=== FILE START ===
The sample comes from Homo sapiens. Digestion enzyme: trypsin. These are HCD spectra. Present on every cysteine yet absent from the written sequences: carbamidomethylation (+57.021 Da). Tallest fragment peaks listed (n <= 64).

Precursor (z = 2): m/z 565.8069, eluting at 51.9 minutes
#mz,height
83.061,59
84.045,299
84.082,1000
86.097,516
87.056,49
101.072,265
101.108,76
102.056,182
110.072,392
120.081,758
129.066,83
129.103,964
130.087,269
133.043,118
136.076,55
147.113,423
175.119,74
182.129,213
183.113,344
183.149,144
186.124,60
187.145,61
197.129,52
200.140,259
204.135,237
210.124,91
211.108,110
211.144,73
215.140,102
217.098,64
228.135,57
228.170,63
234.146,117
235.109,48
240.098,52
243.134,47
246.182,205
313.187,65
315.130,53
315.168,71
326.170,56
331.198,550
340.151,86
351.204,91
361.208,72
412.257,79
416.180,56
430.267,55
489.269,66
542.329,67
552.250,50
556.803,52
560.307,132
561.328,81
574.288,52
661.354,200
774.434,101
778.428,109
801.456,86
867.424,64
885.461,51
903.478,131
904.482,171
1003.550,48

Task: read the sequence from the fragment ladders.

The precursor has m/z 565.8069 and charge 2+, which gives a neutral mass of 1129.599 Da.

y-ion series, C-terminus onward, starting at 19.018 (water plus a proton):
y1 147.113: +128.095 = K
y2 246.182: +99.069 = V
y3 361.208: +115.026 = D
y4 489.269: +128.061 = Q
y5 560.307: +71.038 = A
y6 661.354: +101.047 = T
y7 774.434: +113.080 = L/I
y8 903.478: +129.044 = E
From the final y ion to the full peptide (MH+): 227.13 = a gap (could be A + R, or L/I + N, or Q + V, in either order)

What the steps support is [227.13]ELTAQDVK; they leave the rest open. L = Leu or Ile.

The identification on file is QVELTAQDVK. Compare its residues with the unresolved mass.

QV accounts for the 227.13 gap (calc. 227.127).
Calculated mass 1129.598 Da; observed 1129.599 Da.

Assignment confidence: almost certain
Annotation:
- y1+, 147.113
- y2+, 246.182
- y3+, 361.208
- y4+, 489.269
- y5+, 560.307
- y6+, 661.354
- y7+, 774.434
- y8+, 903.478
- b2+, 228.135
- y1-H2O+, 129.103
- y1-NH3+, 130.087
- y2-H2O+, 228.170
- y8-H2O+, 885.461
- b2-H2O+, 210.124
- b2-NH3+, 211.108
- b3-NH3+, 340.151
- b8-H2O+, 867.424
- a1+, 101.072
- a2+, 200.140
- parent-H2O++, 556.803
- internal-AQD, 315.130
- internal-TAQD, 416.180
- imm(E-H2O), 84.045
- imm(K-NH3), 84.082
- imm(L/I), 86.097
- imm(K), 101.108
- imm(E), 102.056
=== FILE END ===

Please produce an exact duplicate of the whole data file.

The sample comes from Homo sapiens. Digestion enzyme: trypsin. These are HCD spectra. Present on every cysteine yet absent from the written sequences: carbamidomethylation (+57.021 Da). Tallest fragment peaks listed (n <= 64).

Precursor (z = 2): m/z 565.8069, eluting at 51.9 minutes
#mz,height
83.061,59
84.045,299
84.082,1000
86.097,516
87.056,49
101.072,265
101.108,76
102.056,182
110.072,392
120.081,758
129.066,83
129.103,964
130.087,269
133.043,118
136.076,55
147.113,423
175.119,74
182.129,213
183.113,344
183.149,144
186.124,60
187.145,61
197.129,52
200.140,259
204.135,237
210.124,91
211.108,110
211.144,73
215.140,102
217.098,64
228.135,57
228.170,63
234.146,117
235.109,48
240.098,52
243.134,47
246.182,205
313.187,65
315.130,53
315.168,71
326.170,56
331.198,550
340.151,86
351.204,91
361.208,72
412.257,79
416.180,56
430.267,55
489.269,66
542.329,67
552.250,50
556.803,52
560.307,132
561.328,81
574.288,52
661.354,200
774.434,101
778.428,109
801.456,86
867.424,64
885.461,51
903.478,131
904.482,171
1003.550,48

Task: read the sequence from the fragment ladders.

The precursor has m/z 565.8069 and charge 2+, which gives a neutral mass of 1129.599 Da.

y-ion series, C-terminus onward, starting at 19.018 (water plus a proton):
y1 147.113: +128.095 = K
y2 246.182: +99.069 = V
y3 361.208: +115.026 = D
y4 489.269: +128.061 = Q
y5 560.307: +71.038 = A
y6 661.354: +101.047 = T
y7 774.434: +113.080 = L/I
y8 903.478: +129.044 = E
From the final y ion to the full peptide (MH+): 227.13 = a gap (could be A + R, or L/I + N, or Q + V, in either order)

What the steps support is [227.13]ELTAQDVK; they leave the rest open. L = Leu or Ile.

The identification on file is QVELTAQDVK. Compare its residues with the unresolved mass.

QV accounts for the 227.13 gap (calc. 227.127).
Calculated mass 1129.598 Da; observed 1129.599 Da.

Assignment confidence: almost certain
Annotation:
- y1+, 147.113
- y2+, 246.182
- y3+, 361.208
- y4+, 489.269
- y5+, 560.307
- y6+, 661.354
- y7+, 774.434
- y8+, 903.478
- b2+, 228.135
- y1-H2O+, 129.103
- y1-NH3+, 130.087
- y2-H2O+, 228.170
- y8-H2O+, 885.461
- b2-H2O+, 210.124
- b2-NH3+, 211.108
- b3-NH3+, 340.151
- b8-H2O+, 867.424
- a1+, 101.072
- a2+, 200.140
- parent-H2O++, 556.803
- internal-AQD, 315.130
- internal-TAQD, 416.180
- imm(E-H2O), 84.045
- imm(K-NH3), 84.082
- imm(L/I), 86.097
- imm(K), 101.108
- imm(E), 102.056